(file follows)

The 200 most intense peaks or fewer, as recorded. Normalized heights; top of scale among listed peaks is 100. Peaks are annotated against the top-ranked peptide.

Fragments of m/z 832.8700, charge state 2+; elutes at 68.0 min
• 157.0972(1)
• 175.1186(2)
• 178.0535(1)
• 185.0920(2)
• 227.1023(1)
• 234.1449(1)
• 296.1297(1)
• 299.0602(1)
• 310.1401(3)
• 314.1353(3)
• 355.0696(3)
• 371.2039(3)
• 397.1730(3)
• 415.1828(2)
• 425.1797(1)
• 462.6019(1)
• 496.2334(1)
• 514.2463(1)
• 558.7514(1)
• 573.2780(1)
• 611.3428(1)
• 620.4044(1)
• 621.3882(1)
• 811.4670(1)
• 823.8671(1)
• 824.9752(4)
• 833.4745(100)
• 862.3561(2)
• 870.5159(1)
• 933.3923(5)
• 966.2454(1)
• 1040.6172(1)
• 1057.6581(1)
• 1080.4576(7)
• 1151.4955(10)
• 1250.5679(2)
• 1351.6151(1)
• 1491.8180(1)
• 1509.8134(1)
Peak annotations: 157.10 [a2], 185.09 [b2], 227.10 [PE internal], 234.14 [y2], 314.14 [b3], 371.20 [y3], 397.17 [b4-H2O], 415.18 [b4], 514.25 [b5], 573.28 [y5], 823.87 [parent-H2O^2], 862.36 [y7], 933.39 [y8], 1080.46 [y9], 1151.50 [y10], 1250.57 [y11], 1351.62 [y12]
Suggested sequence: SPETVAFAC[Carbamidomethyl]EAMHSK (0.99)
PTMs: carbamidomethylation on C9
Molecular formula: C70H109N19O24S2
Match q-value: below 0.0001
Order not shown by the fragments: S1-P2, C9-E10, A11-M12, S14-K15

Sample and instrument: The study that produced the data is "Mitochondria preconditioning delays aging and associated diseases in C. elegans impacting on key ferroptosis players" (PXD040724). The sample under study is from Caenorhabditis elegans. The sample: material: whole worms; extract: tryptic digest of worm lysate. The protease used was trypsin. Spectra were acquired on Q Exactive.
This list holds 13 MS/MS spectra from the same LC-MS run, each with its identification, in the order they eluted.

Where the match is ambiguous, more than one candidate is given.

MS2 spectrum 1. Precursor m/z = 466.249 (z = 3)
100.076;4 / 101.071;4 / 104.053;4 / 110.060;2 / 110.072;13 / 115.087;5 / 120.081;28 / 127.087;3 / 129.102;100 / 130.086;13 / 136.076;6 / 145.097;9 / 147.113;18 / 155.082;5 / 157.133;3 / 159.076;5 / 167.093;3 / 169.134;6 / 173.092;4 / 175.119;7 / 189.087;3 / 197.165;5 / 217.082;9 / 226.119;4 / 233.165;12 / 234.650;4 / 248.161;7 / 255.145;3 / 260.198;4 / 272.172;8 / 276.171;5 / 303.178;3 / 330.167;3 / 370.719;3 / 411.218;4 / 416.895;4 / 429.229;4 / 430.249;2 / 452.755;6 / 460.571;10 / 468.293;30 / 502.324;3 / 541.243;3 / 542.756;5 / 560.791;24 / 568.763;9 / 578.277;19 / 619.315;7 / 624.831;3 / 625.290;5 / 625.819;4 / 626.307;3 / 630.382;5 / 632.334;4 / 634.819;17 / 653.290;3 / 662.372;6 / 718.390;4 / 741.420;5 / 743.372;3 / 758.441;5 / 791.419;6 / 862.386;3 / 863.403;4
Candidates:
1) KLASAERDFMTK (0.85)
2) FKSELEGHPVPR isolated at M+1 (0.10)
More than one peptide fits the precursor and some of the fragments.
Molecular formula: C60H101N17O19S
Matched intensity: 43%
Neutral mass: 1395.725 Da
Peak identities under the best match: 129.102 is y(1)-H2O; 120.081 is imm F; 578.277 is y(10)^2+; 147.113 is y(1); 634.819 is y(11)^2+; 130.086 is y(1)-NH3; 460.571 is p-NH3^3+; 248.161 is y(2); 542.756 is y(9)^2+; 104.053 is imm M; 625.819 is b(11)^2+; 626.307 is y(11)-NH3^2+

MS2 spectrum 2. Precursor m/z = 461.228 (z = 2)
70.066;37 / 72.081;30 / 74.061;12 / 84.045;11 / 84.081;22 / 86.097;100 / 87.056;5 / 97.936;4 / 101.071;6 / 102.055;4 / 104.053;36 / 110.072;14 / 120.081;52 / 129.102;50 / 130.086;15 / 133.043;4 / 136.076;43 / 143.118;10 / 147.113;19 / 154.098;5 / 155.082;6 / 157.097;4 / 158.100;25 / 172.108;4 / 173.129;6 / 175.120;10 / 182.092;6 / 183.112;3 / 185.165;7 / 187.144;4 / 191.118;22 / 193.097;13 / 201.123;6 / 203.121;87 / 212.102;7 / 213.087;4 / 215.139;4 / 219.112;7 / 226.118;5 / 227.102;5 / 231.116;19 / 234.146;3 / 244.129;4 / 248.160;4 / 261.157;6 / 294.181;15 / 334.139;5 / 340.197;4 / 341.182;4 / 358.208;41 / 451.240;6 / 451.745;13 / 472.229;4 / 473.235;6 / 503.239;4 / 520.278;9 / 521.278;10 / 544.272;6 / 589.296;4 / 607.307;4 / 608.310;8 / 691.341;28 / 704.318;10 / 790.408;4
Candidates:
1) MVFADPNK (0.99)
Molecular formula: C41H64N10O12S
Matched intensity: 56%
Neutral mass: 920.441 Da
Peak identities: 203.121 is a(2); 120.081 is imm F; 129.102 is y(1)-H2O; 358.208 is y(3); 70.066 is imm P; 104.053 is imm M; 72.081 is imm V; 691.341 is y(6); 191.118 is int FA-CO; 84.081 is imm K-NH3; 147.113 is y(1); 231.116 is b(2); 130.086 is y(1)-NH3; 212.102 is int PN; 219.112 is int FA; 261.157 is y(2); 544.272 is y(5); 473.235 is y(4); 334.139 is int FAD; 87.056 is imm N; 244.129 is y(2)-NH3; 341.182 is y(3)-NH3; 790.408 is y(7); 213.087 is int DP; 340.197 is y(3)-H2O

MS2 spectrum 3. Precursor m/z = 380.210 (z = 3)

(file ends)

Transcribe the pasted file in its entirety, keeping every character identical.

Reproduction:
The 200 most intense peaks or fewer, as recorded. Normalized heights; top of scale among listed peaks is 100. Peaks are annotated against the top-ranked peptide.

Fragments of m/z 832.8700, charge state 2+; elutes at 68.0 min
• 157.0972(1)
• 175.1186(2)
• 178.0535(1)
• 185.0920(2)
• 227.1023(1)
• 234.1449(1)
• 296.1297(1)
• 299.0602(1)
• 310.1401(3)
• 314.1353(3)
• 355.0696(3)
• 371.2039(3)
• 397.1730(3)
• 415.1828(2)
• 425.1797(1)
• 462.6019(1)
• 496.2334(1)
• 514.2463(1)
• 558.7514(1)
• 573.2780(1)
• 611.3428(1)
• 620.4044(1)
• 621.3882(1)
• 811.4670(1)
• 823.8671(1)
• 824.9752(4)
• 833.4745(100)
• 862.3561(2)
• 870.5159(1)
• 933.3923(5)
• 966.2454(1)
• 1040.6172(1)
• 1057.6581(1)
• 1080.4576(7)
• 1151.4955(10)
• 1250.5679(2)
• 1351.6151(1)
• 1491.8180(1)
• 1509.8134(1)
Peak annotations: 157.10 [a2], 185.09 [b2], 227.10 [PE internal], 234.14 [y2], 314.14 [b3], 371.20 [y3], 397.17 [b4-H2O], 415.18 [b4], 514.25 [b5], 573.28 [y5], 823.87 [parent-H2O^2], 862.36 [y7], 933.39 [y8], 1080.46 [y9], 1151.50 [y10], 1250.57 [y11], 1351.62 [y12]
Suggested sequence: SPETVAFAC[Carbamidomethyl]EAMHSK (0.99)
PTMs: carbamidomethylation on C9
Molecular formula: C70H109N19O24S2
Match q-value: below 0.0001
Order not shown by the fragments: S1-P2, C9-E10, A11-M12, S14-K15

Sample and instrument: The study that produced the data is "Mitochondria preconditioning delays aging and associated diseases in C. elegans impacting on key ferroptosis players" (PXD040724). The sample under study is from Caenorhabditis elegans. The sample: material: whole worms; extract: tryptic digest of worm lysate. The protease used was trypsin. Spectra were acquired on Q Exactive.
This list holds 13 MS/MS spectra from the same LC-MS run, each with its identification, in the order they eluted.

Where the match is ambiguous, more than one candidate is given.

MS2 spectrum 1. Precursor m/z = 466.249 (z = 3)
100.076;4 / 101.071;4 / 104.053;4 / 110.060;2 / 110.072;13 / 115.087;5 / 120.081;28 / 127.087;3 / 129.102;100 / 130.086;13 / 136.076;6 / 145.097;9 / 147.113;18 / 155.082;5 / 157.133;3 / 159.076;5 / 167.093;3 / 169.134;6 / 173.092;4 / 175.119;7 / 189.087;3 / 197.165;5 / 217.082;9 / 226.119;4 / 233.165;12 / 234.650;4 / 248.161;7 / 255.145;3 / 260.198;4 / 272.172;8 / 276.171;5 / 303.178;3 / 330.167;3 / 370.719;3 / 411.218;4 / 416.895;4 / 429.229;4 / 430.249;2 / 452.755;6 / 460.571;10 / 468.293;30 / 502.324;3 / 541.243;3 / 542.756;5 / 560.791;24 / 568.763;9 / 578.277;19 / 619.315;7 / 624.831;3 / 625.290;5 / 625.819;4 / 626.307;3 / 630.382;5 / 632.334;4 / 634.819;17 / 653.290;3 / 662.372;6 / 718.390;4 / 741.420;5 / 743.372;3 / 758.441;5 / 791.419;6 / 862.386;3 / 863.403;4
Candidates:
1) KLASAERDFMTK (0.85)
2) FKSELEGHPVPR isolated at M+1 (0.10)
More than one peptide fits the precursor and some of the fragments.
Molecular formula: C60H101N17O19S
Matched intensity: 43%
Neutral mass: 1395.725 Da
Peak identities under the best match: 129.102 is y(1)-H2O; 120.081 is imm F; 578.277 is y(10)^2+; 147.113 is y(1); 634.819 is y(11)^2+; 130.086 is y(1)-NH3; 460.571 is p-NH3^3+; 248.161 is y(2); 542.756 is y(9)^2+; 104.053 is imm M; 625.819 is b(11)^2+; 626.307 is y(11)-NH3^2+

MS2 spectrum 2. Precursor m/z = 461.228 (z = 2)
70.066;37 / 72.081;30 / 74.061;12 / 84.045;11 / 84.081;22 / 86.097;100 / 87.056;5 / 97.936;4 / 101.071;6 / 102.055;4 / 104.053;36 / 110.072;14 / 120.081;52 / 129.102;50 / 130.086;15 / 133.043;4 / 136.076;43 / 143.118;10 / 147.113;19 / 154.098;5 / 155.082;6 / 157.097;4 / 158.100;25 / 172.108;4 / 173.129;6 / 175.120;10 / 182.092;6 / 183.112;3 / 185.165;7 / 187.144;4 / 191.118;22 / 193.097;13 / 201.123;6 / 203.121;87 / 212.102;7 / 213.087;4 / 215.139;4 / 219.112;7 / 226.118;5 / 227.102;5 / 231.116;19 / 234.146;3 / 244.129;4 / 248.160;4 / 261.157;6 / 294.181;15 / 334.139;5 / 340.197;4 / 341.182;4 / 358.208;41 / 451.240;6 / 451.745;13 / 472.229;4 / 473.235;6 / 503.239;4 / 520.278;9 / 521.278;10 / 544.272;6 / 589.296;4 / 607.307;4 / 608.310;8 / 691.341;28 / 704.318;10 / 790.408;4
Candidates:
1) MVFADPNK (0.99)
Molecular formula: C41H64N10O12S
Matched intensity: 56%
Neutral mass: 920.441 Da
Peak identities: 203.121 is a(2); 120.081 is imm F; 129.102 is y(1)-H2O; 358.208 is y(3); 70.066 is imm P; 104.053 is imm M; 72.081 is imm V; 691.341 is y(6); 191.118 is int FA-CO; 84.081 is imm K-NH3; 147.113 is y(1); 231.116 is b(2); 130.086 is y(1)-NH3; 212.102 is int PN; 219.112 is int FA; 261.157 is y(2); 544.272 is y(5); 473.235 is y(4); 334.139 is int FAD; 87.056 is imm N; 244.129 is y(2)-NH3; 341.182 is y(3)-NH3; 790.408 is y(7); 213.087 is int DP; 340.197 is y(3)-H2O

MS2 spectrum 3. Precursor m/z = 380.210 (z = 3)